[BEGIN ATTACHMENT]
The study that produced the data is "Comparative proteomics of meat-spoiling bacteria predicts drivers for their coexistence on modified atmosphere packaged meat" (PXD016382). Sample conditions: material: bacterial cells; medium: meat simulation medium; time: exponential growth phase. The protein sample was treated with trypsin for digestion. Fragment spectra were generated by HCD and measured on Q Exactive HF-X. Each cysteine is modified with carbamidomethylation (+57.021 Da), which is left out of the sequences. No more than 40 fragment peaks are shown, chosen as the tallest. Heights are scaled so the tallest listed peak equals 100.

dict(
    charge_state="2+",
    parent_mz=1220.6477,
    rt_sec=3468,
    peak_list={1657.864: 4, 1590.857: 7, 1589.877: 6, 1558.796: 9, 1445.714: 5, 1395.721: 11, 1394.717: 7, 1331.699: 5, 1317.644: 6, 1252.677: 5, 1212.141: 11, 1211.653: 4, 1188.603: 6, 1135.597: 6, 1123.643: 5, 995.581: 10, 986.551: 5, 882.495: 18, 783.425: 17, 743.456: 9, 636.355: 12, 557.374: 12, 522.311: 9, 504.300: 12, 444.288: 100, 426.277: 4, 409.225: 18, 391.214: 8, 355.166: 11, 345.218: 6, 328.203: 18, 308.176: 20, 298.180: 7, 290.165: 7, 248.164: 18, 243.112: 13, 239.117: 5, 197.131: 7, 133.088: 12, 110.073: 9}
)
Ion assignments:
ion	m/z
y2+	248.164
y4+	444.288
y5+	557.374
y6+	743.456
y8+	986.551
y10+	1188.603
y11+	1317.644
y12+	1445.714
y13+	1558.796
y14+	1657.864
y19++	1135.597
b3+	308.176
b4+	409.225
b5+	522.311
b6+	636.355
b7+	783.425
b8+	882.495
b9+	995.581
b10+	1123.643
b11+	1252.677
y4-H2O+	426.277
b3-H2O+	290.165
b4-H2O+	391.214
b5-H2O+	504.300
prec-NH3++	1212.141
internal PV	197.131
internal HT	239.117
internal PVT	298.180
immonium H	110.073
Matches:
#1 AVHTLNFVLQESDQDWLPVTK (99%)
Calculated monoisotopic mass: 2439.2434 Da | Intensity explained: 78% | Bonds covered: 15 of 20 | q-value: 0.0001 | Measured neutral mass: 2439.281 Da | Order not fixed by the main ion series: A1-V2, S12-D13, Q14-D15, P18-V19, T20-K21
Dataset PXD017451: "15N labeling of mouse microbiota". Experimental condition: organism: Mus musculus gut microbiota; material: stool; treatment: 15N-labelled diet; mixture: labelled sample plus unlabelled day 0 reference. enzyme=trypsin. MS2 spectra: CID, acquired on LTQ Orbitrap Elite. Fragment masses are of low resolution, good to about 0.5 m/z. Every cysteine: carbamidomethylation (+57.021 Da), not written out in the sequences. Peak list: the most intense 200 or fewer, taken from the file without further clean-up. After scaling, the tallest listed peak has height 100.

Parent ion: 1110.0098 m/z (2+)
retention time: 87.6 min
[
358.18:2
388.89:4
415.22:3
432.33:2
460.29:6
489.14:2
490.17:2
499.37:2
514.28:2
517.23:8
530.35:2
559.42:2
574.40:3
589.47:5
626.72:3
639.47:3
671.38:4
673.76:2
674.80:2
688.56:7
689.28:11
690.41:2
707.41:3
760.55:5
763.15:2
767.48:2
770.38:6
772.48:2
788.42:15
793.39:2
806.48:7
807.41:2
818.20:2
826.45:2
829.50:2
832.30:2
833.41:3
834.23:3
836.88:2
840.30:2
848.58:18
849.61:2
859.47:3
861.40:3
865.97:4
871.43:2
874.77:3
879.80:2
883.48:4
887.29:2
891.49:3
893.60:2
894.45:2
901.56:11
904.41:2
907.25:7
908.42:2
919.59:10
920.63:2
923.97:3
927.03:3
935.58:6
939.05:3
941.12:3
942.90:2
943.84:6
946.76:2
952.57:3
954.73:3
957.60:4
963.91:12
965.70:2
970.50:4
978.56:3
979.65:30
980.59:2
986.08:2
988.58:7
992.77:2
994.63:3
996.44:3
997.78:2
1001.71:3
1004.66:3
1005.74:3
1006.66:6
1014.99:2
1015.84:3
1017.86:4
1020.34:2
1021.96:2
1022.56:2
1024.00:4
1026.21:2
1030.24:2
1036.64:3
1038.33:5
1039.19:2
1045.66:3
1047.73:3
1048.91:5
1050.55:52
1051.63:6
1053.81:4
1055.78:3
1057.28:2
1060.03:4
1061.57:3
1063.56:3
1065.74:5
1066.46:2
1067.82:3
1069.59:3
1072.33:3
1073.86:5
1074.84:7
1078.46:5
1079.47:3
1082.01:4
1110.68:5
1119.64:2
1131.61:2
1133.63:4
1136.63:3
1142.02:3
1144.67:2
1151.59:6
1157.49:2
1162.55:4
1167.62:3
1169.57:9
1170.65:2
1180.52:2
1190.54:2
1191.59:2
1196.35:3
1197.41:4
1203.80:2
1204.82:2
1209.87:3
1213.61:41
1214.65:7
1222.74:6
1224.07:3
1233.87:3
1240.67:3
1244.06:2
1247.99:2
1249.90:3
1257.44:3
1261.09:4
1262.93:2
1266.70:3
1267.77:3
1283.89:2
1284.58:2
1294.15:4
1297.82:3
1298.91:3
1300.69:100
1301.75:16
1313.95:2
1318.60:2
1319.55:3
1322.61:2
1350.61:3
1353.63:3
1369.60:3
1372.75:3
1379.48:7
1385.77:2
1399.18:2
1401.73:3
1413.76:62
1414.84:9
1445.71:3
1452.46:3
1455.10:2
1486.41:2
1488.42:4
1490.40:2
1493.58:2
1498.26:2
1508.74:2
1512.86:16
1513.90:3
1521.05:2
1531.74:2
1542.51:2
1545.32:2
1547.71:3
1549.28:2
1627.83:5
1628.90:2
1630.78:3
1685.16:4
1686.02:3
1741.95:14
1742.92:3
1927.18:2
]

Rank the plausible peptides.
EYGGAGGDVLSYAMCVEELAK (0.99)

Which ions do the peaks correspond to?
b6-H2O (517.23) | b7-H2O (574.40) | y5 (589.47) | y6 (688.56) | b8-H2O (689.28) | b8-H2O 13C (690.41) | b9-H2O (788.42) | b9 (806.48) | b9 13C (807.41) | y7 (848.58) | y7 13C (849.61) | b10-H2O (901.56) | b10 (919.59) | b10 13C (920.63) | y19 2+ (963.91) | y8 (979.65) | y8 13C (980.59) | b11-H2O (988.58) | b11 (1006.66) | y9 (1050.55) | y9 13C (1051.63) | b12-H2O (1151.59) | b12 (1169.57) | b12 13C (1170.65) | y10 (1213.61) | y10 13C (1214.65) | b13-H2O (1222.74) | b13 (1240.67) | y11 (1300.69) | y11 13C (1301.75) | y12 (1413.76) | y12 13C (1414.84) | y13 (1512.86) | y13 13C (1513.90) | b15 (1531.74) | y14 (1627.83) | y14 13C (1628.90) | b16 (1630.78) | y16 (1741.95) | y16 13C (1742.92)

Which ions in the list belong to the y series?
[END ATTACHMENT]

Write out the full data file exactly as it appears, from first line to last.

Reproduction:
The study that produced the data is "Comparative proteomics of meat-spoiling bacteria predicts drivers for their coexistence on modified atmosphere packaged meat" (PXD016382). Sample conditions: material: bacterial cells; medium: meat simulation medium; time: exponential growth phase. The protein sample was treated with trypsin for digestion. Fragment spectra were generated by HCD and measured on Q Exactive HF-X. Each cysteine is modified with carbamidomethylation (+57.021 Da), which is left out of the sequences. No more than 40 fragment peaks are shown, chosen as the tallest. Heights are scaled so the tallest listed peak equals 100.

dict(
    charge_state="2+",
    parent_mz=1220.6477,
    rt_sec=3468,
    peak_list={1657.864: 4, 1590.857: 7, 1589.877: 6, 1558.796: 9, 1445.714: 5, 1395.721: 11, 1394.717: 7, 1331.699: 5, 1317.644: 6, 1252.677: 5, 1212.141: 11, 1211.653: 4, 1188.603: 6, 1135.597: 6, 1123.643: 5, 995.581: 10, 986.551: 5, 882.495: 18, 783.425: 17, 743.456: 9, 636.355: 12, 557.374: 12, 522.311: 9, 504.300: 12, 444.288: 100, 426.277: 4, 409.225: 18, 391.214: 8, 355.166: 11, 345.218: 6, 328.203: 18, 308.176: 20, 298.180: 7, 290.165: 7, 248.164: 18, 243.112: 13, 239.117: 5, 197.131: 7, 133.088: 12, 110.073: 9}
)
Ion assignments:
ion	m/z
y2+	248.164
y4+	444.288
y5+	557.374
y6+	743.456
y8+	986.551
y10+	1188.603
y11+	1317.644
y12+	1445.714
y13+	1558.796
y14+	1657.864
y19++	1135.597
b3+	308.176
b4+	409.225
b5+	522.311
b6+	636.355
b7+	783.425
b8+	882.495
b9+	995.581
b10+	1123.643
b11+	1252.677
y4-H2O+	426.277
b3-H2O+	290.165
b4-H2O+	391.214
b5-H2O+	504.300
prec-NH3++	1212.141
internal PV	197.131
internal HT	239.117
internal PVT	298.180
immonium H	110.073
Matches:
#1 AVHTLNFVLQESDQDWLPVTK (99%)
Calculated monoisotopic mass: 2439.2434 Da | Intensity explained: 78% | Bonds covered: 15 of 20 | q-value: 0.0001 | Measured neutral mass: 2439.281 Da | Order not fixed by the main ion series: A1-V2, S12-D13, Q14-D15, P18-V19, T20-K21
Dataset PXD017451: "15N labeling of mouse microbiota". Experimental condition: organism: Mus musculus gut microbiota; material: stool; treatment: 15N-labelled diet; mixture: labelled sample plus unlabelled day 0 reference. enzyme=trypsin. MS2 spectra: CID, acquired on LTQ Orbitrap Elite. Fragment masses are of low resolution, good to about 0.5 m/z. Every cysteine: carbamidomethylation (+57.021 Da), not written out in the sequences. Peak list: the most intense 200 or fewer, taken from the file without further clean-up. After scaling, the tallest listed peak has height 100.

Parent ion: 1110.0098 m/z (2+)
retention time: 87.6 min
[
358.18:2
388.89:4
415.22:3
432.33:2
460.29:6
489.14:2
490.17:2
499.37:2
514.28:2
517.23:8
530.35:2
559.42:2
574.40:3
589.47:5
626.72:3
639.47:3
671.38:4
673.76:2
674.80:2
688.56:7
689.28:11
690.41:2
707.41:3
760.55:5
763.15:2
767.48:2
770.38:6
772.48:2
788.42:15
793.39:2
806.48:7
807.41:2
818.20:2
826.45:2
829.50:2
832.30:2
833.41:3
834.23:3
836.88:2
840.30:2
848.58:18
849.61:2
859.47:3
861.40:3
865.97:4
871.43:2
874.77:3
879.80:2
883.48:4
887.29:2
891.49:3
893.60:2
894.45:2
901.56:11
904.41:2
907.25:7
908.42:2
919.59:10
920.63:2
923.97:3
927.03:3
935.58:6
939.05:3
941.12:3
942.90:2
943.84:6
946.76:2
952.57:3
954.73:3
957.60:4
963.91:12
965.70:2
970.50:4
978.56:3
979.65:30
980.59:2
986.08:2
988.58:7
992.77:2
994.63:3
996.44:3
997.78:2
1001.71:3
1004.66:3
1005.74:3
1006.66:6
1014.99:2
1015.84:3
1017.86:4
1020.34:2
1021.96:2
1022.56:2
1024.00:4
1026.21:2
1030.24:2
1036.64:3
1038.33:5
1039.19:2
1045.66:3
1047.73:3
1048.91:5
1050.55:52
1051.63:6
1053.81:4
1055.78:3
1057.28:2
1060.03:4
1061.57:3
1063.56:3
1065.74:5
1066.46:2
1067.82:3
1069.59:3
1072.33:3
1073.86:5
1074.84:7
1078.46:5
1079.47:3
1082.01:4
1110.68:5
1119.64:2
1131.61:2
1133.63:4
1136.63:3
1142.02:3
1144.67:2
1151.59:6
1157.49:2
1162.55:4
1167.62:3
1169.57:9
1170.65:2
1180.52:2
1190.54:2
1191.59:2
1196.35:3
1197.41:4
1203.80:2
1204.82:2
1209.87:3
1213.61:41
1214.65:7
1222.74:6
1224.07:3
1233.87:3
1240.67:3
1244.06:2
1247.99:2
1249.90:3
1257.44:3
1261.09:4
1262.93:2
1266.70:3
1267.77:3
1283.89:2
1284.58:2
1294.15:4
1297.82:3
1298.91:3
1300.69:100
1301.75:16
1313.95:2
1318.60:2
1319.55:3
1322.61:2
1350.61:3
1353.63:3
1369.60:3
1372.75:3
1379.48:7
1385.77:2
1399.18:2
1401.73:3
1413.76:62
1414.84:9
1445.71:3
1452.46:3
1455.10:2
1486.41:2
1488.42:4
1490.40:2
1493.58:2
1498.26:2
1508.74:2
1512.86:16
1513.90:3
1521.05:2
1531.74:2
1542.51:2
1545.32:2
1547.71:3
1549.28:2
1627.83:5
1628.90:2
1630.78:3
1685.16:4
1686.02:3
1741.95:14
1742.92:3
1927.18:2
]

Rank the plausible peptides.
EYGGAGGDVLSYAMCVEELAK (0.99)

Which ions do the peaks correspond to?
b6-H2O (517.23) | b7-H2O (574.40) | y5 (589.47) | y6 (688.56) | b8-H2O (689.28) | b8-H2O 13C (690.41) | b9-H2O (788.42) | b9 (806.48) | b9 13C (807.41) | y7 (848.58) | y7 13C (849.61) | b10-H2O (901.56) | b10 (919.59) | b10 13C (920.63) | y19 2+ (963.91) | y8 (979.65) | y8 13C (980.59) | b11-H2O (988.58) | b11 (1006.66) | y9 (1050.55) | y9 13C (1051.63) | b12-H2O (1151.59) | b12 (1169.57) | b12 13C (1170.65) | y10 (1213.61) | y10 13C (1214.65) | b13-H2O (1222.74) | b13 (1240.67) | y11 (1300.69) | y11 13C (1301.75) | y12 (1413.76) | y12 13C (1414.84) | y13 (1512.86) | y13 13C (1513.90) | b15 (1531.74) | y14 (1627.83) | y14 13C (1628.90) | b16 (1630.78) | y16 (1741.95) | y16 13C (1742.92)

Which ions in the list belong to the y series?